The official national climate outlook for May to July issued by the Bureau of Meteorology on 26 April 2018 shows that parts of southwest Australia and western Victoria are likely to be drier than average over the next three months. Parts of far eastern Victoria, eastern Tasmania and parts of northern Australia are likely to be wetter than average. Elsewhere, there are near-equal chances of a wetter or drier than average three months.
May to July daytime temperatures have an increased likelihood of being warmer than average for areas of southern Australia (except for the southwest) and the northern Kimberley in WA. Overnight temperatures have an increased likelihood of being warmer than average for the southern parts of Australia and the northern Kimberley, while eastern Queensland is likely to be cooler than average.
For New South Wales, the rainfall outlook (Figure 21) for May to July indicates that there is a near-equal chance of drier or wetter than normal conditions across most of NSW. There is an increased chance of wetter than normal conditions across areas of the far south east of the state.
The temperature outlook (Figure 22 & Figure 23) indicates that there is a near-equal chance of cooler or warmer than normal daytime temperatures across the central and western part of the state. There is an increased likelihood of warmer daytime temperatures across the eastern and south east parts of NSW. Overnight temperatures have an increased likelihood of being warmer than normal across large parts of NSW. The highest likelihood of warmer overnight temperatures is in the south east of the state.
Overall, global climate models favour a near-neutral outlook for rainfall for NSW during May to July (Table 1). The temperature outlook is almost equally split between a generally neutral and warmer than normal conditions.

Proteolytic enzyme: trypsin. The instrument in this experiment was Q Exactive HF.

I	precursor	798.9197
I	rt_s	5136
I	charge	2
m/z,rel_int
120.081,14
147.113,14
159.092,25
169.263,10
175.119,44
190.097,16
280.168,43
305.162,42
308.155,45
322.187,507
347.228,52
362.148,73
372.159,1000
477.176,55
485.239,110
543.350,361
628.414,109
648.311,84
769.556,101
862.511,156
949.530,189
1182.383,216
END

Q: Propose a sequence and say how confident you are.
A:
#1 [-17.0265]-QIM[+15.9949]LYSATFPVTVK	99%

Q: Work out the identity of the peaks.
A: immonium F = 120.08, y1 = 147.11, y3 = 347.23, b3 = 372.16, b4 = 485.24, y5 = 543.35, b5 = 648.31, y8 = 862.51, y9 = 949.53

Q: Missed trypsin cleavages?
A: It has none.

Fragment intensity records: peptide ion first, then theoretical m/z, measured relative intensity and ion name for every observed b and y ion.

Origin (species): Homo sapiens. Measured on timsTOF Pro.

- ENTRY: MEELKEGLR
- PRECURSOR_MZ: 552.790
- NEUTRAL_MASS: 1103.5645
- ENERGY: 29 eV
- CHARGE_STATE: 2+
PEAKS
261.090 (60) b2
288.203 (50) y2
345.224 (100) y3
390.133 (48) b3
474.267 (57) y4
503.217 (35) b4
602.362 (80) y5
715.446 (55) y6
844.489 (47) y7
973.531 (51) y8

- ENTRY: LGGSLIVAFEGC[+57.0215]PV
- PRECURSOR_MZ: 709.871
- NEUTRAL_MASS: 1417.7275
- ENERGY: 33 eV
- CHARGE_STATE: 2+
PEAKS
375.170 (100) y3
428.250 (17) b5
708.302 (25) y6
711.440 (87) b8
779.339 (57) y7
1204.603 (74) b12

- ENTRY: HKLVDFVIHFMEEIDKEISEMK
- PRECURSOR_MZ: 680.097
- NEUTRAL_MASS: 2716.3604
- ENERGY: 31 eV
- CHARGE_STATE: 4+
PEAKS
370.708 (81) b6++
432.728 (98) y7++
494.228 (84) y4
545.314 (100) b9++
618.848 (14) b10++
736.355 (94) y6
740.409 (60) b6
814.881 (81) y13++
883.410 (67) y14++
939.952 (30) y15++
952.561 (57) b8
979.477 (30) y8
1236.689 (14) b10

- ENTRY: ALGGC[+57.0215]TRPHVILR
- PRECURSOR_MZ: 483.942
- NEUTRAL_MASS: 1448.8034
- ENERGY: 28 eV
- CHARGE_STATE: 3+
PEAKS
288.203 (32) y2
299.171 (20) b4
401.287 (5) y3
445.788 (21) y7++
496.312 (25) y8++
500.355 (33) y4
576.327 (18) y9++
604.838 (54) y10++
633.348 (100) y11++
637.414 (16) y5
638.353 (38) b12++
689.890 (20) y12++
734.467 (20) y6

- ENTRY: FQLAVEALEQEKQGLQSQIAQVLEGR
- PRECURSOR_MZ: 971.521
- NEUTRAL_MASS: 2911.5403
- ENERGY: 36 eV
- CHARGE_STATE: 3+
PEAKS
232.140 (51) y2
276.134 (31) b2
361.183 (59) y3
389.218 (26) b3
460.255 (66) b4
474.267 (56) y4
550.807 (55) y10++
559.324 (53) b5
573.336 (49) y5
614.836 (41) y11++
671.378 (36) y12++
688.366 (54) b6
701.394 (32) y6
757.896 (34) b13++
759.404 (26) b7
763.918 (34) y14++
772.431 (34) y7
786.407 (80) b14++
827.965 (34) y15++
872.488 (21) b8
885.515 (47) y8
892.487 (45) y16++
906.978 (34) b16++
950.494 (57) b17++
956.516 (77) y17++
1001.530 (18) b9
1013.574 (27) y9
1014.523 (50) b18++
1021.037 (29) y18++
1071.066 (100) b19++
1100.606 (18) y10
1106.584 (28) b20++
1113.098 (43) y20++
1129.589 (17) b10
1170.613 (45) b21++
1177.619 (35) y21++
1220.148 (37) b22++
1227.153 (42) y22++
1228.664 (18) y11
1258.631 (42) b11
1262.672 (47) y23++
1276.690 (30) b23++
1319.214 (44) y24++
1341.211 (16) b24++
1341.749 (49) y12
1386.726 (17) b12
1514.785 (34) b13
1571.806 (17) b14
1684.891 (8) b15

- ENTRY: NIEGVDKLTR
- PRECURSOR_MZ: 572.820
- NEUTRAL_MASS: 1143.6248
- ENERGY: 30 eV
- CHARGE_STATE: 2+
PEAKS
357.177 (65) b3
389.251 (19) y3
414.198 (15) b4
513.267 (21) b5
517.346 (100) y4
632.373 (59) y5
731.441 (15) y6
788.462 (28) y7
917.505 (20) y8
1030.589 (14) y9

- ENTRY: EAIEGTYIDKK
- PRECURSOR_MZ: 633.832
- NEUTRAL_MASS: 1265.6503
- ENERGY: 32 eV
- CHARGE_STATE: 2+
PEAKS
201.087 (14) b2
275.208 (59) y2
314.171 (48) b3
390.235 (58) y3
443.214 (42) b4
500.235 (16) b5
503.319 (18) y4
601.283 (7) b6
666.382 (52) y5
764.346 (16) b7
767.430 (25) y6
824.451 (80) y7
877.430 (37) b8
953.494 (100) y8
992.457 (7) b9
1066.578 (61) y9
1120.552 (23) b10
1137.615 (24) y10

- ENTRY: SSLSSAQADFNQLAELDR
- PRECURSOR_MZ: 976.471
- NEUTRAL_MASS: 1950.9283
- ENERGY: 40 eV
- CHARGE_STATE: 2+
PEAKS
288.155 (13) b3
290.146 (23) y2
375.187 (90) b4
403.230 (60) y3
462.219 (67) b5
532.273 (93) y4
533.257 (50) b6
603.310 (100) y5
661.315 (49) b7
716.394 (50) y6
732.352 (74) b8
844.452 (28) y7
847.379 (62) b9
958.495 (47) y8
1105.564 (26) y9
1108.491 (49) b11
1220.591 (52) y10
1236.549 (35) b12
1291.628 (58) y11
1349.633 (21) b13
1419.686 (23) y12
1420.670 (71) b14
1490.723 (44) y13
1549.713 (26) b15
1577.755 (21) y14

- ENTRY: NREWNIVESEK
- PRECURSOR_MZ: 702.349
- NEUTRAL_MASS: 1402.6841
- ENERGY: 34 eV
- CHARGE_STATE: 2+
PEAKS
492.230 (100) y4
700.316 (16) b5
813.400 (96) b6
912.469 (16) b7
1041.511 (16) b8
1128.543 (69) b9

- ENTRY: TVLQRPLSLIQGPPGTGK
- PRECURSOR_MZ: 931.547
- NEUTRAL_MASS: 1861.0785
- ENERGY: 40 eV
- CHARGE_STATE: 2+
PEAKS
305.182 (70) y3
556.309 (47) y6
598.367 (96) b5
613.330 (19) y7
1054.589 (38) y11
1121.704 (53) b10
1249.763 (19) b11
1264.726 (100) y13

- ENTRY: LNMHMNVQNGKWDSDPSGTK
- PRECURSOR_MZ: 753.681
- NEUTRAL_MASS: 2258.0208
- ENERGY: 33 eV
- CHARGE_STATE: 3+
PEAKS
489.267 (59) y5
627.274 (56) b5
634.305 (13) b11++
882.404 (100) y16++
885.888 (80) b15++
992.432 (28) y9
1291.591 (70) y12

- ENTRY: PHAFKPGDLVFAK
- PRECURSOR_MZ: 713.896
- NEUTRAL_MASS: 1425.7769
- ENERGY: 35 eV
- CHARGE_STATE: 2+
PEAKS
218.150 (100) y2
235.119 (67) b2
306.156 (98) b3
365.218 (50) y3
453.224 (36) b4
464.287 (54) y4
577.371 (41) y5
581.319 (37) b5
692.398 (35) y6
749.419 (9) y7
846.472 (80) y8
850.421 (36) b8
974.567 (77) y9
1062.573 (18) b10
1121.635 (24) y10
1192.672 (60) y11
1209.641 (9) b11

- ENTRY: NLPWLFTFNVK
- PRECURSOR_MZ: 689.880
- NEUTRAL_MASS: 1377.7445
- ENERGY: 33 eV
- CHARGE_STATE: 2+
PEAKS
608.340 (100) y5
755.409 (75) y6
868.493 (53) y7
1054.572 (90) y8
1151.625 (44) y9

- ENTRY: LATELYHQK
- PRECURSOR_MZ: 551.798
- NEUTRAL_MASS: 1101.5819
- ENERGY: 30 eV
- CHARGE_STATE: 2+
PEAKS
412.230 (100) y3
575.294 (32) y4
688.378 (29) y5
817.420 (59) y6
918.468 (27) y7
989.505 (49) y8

Table 1: Overall NSW outlook – number of major climate models in each general category (as at 2 May 2018)
May - July
Indicators for the El Niño Southern Oscillation (ENSO) remain at neutral (as at 24 April 2018). Most climate models suggest a neutral outlook into winter, with little sign of El Niño or La Niña developing in the coming months.
The 30-day SOI value (Figure 24) is currently above normal levels and the 90-day SOI (+4.4) is within the neutral range (the 30-day value was +5.3 as at 30 April). Fluctuation in the SOI is expected to decrease over the winter as the tropical monsoon system breaks down.
Cloud levels (as at 24 April) at the junction of the equator and the International Date Line have been below average since late February. Trade winds (as at 24 April) are near average across most of the central Pacific.
Monthly sea surface temperatures anomalies (SST, Figure 25) remain cool across the central and eastern equatorial Pacific, although the area of cool water has decreased over the past month, and remains within the Bureau of Meteorology’s neutral range (between -0.8 and +0.8) in the NINO3 and NINO3.4 regions. Temperatures are average to slightly above average in the western equatorial Pacific. A large area of warmer than normal water in the south Pacific extends from the south eastern Australian coastline to New Zealand. However the strength of these anomalies has decrease over the past month.
A warm sub-surface anomaly developed in the western equatorial during February, and has moved eastwards over the past few months into the eastern-central Pacific. The passage of the warm anomaly eastwards has greatly decreased the extent of the cool anomaly in the central and eastern Pacific (Figure 26). Despite this, slightly cooler than average sea surface temperatures persist.
The Indian Ocean Dipole (IOD) is currently neutral (as at 1 May 2018). There are early indications from some climate models that a negative IOD event might develop during winter, although model predictive skills remains low at this time of year. A negative IOD event increases the chance of above normal rainfall during winter and spring across southern and much of western and central NSW.
The Southern Annular Mode (SAM) is currently near neutral (as at 29 April). The outlook is for SAM to remain near neutral to weakly position into mid to late May.
Much of the information in the Seasonal Conditions Report is sourced from the NSW DPI Enhanced Drought Information System (EDIS) ™. The EDIS system is currently available in prototype form and is subject to an intensive ground truthing process. For more information, visit the interactive website via DroughtHub.